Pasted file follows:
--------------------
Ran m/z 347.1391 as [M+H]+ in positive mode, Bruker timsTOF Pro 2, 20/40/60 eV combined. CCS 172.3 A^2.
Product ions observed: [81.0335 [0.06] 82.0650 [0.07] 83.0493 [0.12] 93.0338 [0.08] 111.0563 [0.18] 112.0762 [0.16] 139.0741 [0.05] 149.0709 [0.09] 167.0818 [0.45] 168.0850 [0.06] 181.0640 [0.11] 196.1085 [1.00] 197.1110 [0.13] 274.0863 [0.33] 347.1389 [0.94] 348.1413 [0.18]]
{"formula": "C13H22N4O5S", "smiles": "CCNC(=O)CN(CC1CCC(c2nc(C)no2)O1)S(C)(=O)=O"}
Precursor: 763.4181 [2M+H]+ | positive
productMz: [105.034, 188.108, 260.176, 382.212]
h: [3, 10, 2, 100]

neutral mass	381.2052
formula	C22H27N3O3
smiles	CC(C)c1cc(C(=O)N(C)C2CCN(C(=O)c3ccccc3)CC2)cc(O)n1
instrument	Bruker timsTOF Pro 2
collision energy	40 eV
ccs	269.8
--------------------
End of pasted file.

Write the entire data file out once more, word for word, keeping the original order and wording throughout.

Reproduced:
Ran m/z 347.1391 as [M+H]+ in positive mode, Bruker timsTOF Pro 2, 20/40/60 eV combined. CCS 172.3 A^2.
Product ions observed: [81.0335 [0.06] 82.0650 [0.07] 83.0493 [0.12] 93.0338 [0.08] 111.0563 [0.18] 112.0762 [0.16] 139.0741 [0.05] 149.0709 [0.09] 167.0818 [0.45] 168.0850 [0.06] 181.0640 [0.11] 196.1085 [1.00] 197.1110 [0.13] 274.0863 [0.33] 347.1389 [0.94] 348.1413 [0.18]]
{"formula": "C13H22N4O5S", "smiles": "CCNC(=O)CN(CC1CCC(c2nc(C)no2)O1)S(C)(=O)=O"}
Precursor: 763.4181 [2M+H]+ | positive
productMz: [105.034, 188.108, 260.176, 382.212]
h: [3, 10, 2, 100]

neutral mass	381.2052
formula	C22H27N3O3
smiles	CC(C)c1cc(C(=O)N(C)C2CCN(C(=O)c3ccccc3)CC2)cc(O)n1
instrument	Bruker timsTOF Pro 2
collision energy	40 eV
ccs	269.8